I had hope to write a bigger picture Brexit piece today, but administrative duties got in the way. However, the latest Brexit stories will hopefully provide readers with more grist for conversation in the meantime.
I got 2/3 of the way through this post and found I was outdone by this tweet, which is both brutal and great fun. I hope you’ll all be sports and listen to the video and carry on with the rest of the piece.
— ARTIST TAXI DRIVER (@chunkymark) July 30, 2018
On the one hand, some reality is starting to penetrate the fog of shoddy Brexit reporting and official ignorance and obfuscation. On the other, even when the media starts taking a more jaundiced look at Brexit, so much disinformation is in the zeitgeist that it’s hard to know how better takes will be interpreted.
Nevertheless, the Irish media, as many readers have pointed out, has run rings around Fleet Street and today’s story from RTE (hat tip Nick A) is yet another proof. The former WTO chief Pascal Lamy warned Ireland to get ready for a crash-out:
Ireland should “prepare for the worst” and may need emergency aid from the European Union if there is a ‘no-deal’ Brexit, the former director general of the World Trade Organisation (WTO) has warned
Lamy also put paid to UK soft border fantasies:
“If it was a benefit then, exiting the internal market has a cost. So there is no way there will be no cost, no way there won’t be a border. If you exit the internal market you have to have a border.”
Asked if there are any borders anywhere in the world where there is no physical infrastructure, he replied: “No. The most open systems of trade which exist are either in South Africa, where there is the South African Customs Union since the early 20th century, and there is a border. And if you look at for instance Norway-Sweden, there is a border.
“So the notion that there would be no border is pie in the sky,” he added.
Colonel Smithers gave us an update last week from an insiders’ conference that was sponsored by City types where the patter seemed a bit too cheery. From his comment last week:
Exactly a fortnight ago, Nicolas Veron, and some EU27 diplomats, addressed a City audience over lunch. Veron, but also the diplomats, thought that the UK can’t afford a hard Brexit and will settle for Norway or Norway Plus. It’s just a matter of when and can be as late as the return from the Christmas holidays. They thought that this was always going to be the case, especially now that May has managed to divide the Brexiteers. It was interesting to hear that although Barnier was negotiating with the UK, the real action was felt to be in the Tory Party and will remain so
Recall that City lobbyists have continued to push “regulatory convergence,” aka the EU agreeing to set up a whole new regulatory and supervisory framework just to keep financiers in London fat and happy. So a large swathe of the City seems to be very much behind the curve, which is consistent with pound not having been repriced to reflect rising and now high crash-out risk.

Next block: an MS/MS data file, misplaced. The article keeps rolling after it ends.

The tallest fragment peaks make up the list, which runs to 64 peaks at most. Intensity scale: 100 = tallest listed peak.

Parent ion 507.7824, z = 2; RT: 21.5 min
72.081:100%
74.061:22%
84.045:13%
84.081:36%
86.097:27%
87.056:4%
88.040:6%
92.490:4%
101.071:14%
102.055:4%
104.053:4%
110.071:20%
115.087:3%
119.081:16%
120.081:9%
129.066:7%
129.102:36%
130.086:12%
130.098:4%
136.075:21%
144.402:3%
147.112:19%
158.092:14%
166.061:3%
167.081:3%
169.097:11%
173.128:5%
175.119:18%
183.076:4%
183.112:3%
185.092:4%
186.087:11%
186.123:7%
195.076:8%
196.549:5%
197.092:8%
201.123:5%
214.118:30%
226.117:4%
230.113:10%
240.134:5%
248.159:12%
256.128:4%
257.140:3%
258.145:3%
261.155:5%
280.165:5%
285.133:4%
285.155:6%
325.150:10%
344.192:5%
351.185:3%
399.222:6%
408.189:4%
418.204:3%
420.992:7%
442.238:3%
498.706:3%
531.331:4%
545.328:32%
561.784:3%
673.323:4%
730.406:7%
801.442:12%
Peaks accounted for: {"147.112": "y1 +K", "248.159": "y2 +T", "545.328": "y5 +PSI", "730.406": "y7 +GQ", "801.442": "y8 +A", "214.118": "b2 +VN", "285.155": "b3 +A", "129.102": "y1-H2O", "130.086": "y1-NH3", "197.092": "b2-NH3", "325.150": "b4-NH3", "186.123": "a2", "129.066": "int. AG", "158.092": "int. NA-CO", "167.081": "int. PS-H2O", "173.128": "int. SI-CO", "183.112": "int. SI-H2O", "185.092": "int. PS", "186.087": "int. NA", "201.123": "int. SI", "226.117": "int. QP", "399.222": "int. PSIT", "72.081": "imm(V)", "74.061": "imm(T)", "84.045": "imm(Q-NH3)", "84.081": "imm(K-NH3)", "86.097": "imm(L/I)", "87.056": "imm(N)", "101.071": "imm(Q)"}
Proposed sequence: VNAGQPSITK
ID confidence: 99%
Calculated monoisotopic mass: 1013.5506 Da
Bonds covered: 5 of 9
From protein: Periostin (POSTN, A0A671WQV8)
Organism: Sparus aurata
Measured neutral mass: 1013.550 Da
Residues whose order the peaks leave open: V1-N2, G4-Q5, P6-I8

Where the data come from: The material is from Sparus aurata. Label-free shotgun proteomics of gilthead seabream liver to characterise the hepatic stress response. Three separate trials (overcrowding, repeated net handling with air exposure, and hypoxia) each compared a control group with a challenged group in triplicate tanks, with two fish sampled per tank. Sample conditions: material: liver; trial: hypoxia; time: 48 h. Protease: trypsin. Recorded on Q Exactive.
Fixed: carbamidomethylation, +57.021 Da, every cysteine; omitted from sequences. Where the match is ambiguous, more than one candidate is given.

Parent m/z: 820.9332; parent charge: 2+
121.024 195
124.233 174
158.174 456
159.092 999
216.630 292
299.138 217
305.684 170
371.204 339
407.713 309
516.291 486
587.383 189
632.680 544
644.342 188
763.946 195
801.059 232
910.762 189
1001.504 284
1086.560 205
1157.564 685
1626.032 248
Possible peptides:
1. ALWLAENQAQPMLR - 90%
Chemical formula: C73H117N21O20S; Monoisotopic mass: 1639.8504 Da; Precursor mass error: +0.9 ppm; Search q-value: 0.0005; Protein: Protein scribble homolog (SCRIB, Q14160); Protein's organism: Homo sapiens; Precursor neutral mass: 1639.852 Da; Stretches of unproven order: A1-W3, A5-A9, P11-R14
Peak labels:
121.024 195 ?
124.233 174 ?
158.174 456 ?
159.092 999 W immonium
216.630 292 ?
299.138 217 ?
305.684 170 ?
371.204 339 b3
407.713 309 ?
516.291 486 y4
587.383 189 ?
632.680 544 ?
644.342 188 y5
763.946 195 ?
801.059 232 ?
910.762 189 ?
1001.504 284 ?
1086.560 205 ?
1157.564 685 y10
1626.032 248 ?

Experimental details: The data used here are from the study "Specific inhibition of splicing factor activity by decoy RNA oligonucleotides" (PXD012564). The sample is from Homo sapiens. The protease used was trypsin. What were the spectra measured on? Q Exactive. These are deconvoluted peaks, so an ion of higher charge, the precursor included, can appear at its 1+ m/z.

I made skeptical noises about the EEA option, and Richard Kline gave a more detailed takedown. Note that I agree that the odds are high that “sensible people” may be able to drum up public support for a Norway style option by the mid-late fall, when it is a non-starter. It’s thus an important part of why the UK’s options are far more constrained than all the press and pundit blather would have you believe. From Richard Kline:
One should note the ‘plus’ in Norway Plus; it’s simply a synonym for Bespoke Minus.
Simply the fact that semi-informed/semi-random suits in the City think the EEA is a door in a blank wall indicates how little they understand what the European Economic Area actually is, who its members are, and how they function. The relationship of the very small states in this accord and the EU is HIGHLY symbiotic. The EEA states adopt absolutely everything that the EU decides; they can’t even opt out like some EU Member States. They never rock the boat. They never raise exceptions, other than those already negotiated prior to membership. They are highly aligned with European institutions. They have no say; they toe the line. The ECJ decides if they have done so. The EEA States cannot remotely afford to have a crew of self-dealing boat rocking malcontents outnumbering them 10-to-1 climb on board because that would completely ruin their own deal. The EEA has already politely said that they are not available in marriage.
I get that Home Labour and Soft Brexit types have, for years, harbored a longing to go back to EEA status where they could boss others and threaten to ‘make trouble’ if the EU won’t concede the cherry pies the longers think they merit. But the reality is that the UK is a bad fit for the remaining membership of the EEA and are constitutionally incapable of accepting the role of the Member States of that organization. The attitude seems to be that no negotiation with the existing States is even necessary; just a wink and a not from Bruxelles, the Brits throw their wallet on the EEA table, and say “We’re buying now that we’ve joined your shabby little shop, must spruce up the place.” What could be more arrogant than that, the semi-assumption that the existing states don’t even really have a vote.
Britain has sabotaged every international alternative to the EU it has ever created or joined. Britain created the EEA and its predecessor—only to bolt it for a better deal of full EU membership. The EU may have had to put up with Britain as black sheep relations, but its simply self-defeating for the EEA states to take in the wastrel. It’s not happening on ultra-short notice, and the odds that it would happen at all even with a realistic timeframe are extremely small.